Staying power: the relationship of public school superintendent tenure to leadership frames
Elliff, Doyne Scott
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The study examined the types of leadership frames (human resource, structural, political, and symbolic) (Bolman & Deal, 1997) most often used by public school superintendents in Texas, the relationship of leadership frames to the length of superintendent tenure in a single school district, and the influence of school district size on the relationship of leadership frames to tenure. The non-probability sample included 212 superintendents from public school districts in nine Education Service Centers in Texas, representing small / rural, mid-sized, and large urban districts. The study was descriptive correlational in nature, utilizing a survey to generate quantitative data. Results revealed that the human resource frame was used most often by superintendents. The only frame statistically correlated to tenure in one district, however, was the political frame (r=.17, p<.05), and this relationship remained statistically significant when controlling for school district size, as measured by student population (r=.17, p<.05). Qualitative data were gathered from two open-response questions asking superintendents to identify factors related to 1) successful leadership of major change in a district and 2) ability to persist in the superintendent position. In response to the question regarding factors enabling leadership of major change in a district, theme analysis revealed overlapping associations to each of the four frames, with an emphasis on the human resource frame. Analysis of responses to the question regarding factors enabling superintendents to persist in their tenure in a school district revealed an emphasis on the human resource frame.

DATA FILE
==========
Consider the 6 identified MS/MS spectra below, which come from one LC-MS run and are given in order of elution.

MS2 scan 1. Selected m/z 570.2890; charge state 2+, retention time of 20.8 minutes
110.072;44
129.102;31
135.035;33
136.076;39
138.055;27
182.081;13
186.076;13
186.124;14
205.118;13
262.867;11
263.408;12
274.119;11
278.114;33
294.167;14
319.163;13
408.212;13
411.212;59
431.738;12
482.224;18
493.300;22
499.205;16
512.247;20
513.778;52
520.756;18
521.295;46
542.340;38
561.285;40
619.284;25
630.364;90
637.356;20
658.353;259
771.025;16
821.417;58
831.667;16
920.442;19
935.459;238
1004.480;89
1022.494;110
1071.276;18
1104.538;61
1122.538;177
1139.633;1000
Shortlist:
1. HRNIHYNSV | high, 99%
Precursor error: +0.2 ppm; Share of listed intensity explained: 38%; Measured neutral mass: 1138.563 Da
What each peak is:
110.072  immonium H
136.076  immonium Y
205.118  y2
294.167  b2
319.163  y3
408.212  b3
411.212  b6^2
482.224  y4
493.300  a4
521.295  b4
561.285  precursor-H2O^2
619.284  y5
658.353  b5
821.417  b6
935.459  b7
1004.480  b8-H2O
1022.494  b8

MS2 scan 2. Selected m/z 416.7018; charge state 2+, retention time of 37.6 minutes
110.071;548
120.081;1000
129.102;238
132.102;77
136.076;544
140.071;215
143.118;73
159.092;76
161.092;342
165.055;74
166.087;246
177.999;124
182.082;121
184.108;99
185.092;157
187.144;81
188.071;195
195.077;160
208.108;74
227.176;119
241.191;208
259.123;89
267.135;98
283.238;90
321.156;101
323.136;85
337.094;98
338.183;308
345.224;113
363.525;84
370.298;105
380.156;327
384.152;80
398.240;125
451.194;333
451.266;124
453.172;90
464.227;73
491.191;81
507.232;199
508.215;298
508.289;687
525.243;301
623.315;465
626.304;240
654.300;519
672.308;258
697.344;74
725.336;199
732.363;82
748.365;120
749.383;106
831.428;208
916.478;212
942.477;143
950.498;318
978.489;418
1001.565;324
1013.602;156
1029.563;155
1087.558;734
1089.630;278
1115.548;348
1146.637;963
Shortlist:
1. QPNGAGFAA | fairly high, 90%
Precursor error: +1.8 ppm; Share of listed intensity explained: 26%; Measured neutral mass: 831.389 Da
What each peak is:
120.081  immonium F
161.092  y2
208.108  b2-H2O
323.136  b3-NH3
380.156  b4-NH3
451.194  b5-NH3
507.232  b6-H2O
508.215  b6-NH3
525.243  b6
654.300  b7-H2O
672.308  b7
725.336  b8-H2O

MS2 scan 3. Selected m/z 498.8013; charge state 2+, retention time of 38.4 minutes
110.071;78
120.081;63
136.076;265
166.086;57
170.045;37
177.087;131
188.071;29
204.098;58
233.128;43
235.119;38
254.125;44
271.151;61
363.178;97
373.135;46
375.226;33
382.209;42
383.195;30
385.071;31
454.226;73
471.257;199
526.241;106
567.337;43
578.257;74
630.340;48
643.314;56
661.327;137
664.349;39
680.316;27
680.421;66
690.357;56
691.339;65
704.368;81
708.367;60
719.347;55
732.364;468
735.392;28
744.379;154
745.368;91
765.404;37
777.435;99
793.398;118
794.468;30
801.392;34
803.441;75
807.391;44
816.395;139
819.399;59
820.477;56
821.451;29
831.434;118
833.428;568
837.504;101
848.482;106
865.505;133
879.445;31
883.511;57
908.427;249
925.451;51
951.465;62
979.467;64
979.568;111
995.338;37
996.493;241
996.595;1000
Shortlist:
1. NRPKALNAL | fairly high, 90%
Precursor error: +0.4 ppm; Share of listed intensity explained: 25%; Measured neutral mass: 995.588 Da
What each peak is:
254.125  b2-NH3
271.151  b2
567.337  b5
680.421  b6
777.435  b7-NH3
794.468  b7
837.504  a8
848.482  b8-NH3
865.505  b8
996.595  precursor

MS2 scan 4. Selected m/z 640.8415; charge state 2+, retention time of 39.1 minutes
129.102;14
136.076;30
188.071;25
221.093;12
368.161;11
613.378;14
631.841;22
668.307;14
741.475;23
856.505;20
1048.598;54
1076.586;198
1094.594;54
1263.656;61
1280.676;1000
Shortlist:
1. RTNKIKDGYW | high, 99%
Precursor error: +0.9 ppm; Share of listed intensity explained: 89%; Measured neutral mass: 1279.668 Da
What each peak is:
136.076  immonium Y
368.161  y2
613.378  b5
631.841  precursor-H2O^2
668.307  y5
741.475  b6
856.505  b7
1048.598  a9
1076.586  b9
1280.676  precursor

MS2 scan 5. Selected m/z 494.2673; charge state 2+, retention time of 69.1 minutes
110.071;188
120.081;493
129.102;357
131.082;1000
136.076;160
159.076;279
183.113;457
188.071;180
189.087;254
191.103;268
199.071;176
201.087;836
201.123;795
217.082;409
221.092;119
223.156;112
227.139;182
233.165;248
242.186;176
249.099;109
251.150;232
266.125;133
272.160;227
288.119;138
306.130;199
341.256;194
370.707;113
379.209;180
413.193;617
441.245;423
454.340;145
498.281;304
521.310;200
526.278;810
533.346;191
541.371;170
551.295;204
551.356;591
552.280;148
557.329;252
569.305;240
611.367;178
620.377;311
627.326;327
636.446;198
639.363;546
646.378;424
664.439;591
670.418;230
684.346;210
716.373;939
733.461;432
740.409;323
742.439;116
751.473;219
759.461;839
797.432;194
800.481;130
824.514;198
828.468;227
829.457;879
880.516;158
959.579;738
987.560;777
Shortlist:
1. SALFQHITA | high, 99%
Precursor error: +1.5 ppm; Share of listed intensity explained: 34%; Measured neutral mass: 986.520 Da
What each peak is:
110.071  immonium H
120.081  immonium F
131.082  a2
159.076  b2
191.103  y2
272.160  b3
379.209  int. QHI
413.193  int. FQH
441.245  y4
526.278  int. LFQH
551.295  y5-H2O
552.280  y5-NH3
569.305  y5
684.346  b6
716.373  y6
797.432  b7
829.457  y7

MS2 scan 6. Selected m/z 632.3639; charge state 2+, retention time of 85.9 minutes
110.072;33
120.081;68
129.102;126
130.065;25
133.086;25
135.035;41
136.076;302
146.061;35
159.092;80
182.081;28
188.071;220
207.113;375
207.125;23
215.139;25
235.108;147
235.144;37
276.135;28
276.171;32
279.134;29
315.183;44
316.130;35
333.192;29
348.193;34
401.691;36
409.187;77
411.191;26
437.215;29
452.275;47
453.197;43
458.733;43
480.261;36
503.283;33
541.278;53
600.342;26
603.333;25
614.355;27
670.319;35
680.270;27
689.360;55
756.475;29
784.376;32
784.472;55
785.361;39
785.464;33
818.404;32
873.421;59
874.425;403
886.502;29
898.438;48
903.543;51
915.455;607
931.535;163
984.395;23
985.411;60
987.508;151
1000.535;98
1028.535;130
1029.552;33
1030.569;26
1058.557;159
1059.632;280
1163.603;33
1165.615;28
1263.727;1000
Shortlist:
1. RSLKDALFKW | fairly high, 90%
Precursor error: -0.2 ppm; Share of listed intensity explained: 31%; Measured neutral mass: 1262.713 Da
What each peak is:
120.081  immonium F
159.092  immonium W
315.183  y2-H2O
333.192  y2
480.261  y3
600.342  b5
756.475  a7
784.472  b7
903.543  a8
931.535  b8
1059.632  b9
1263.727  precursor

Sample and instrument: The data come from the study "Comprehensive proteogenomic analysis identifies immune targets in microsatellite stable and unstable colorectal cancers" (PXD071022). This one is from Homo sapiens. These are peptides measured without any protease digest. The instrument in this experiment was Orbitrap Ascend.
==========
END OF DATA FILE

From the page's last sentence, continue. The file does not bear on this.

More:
"A dissertation submitted in partial fulfillment of the requirements for the degree of Doctor of Education."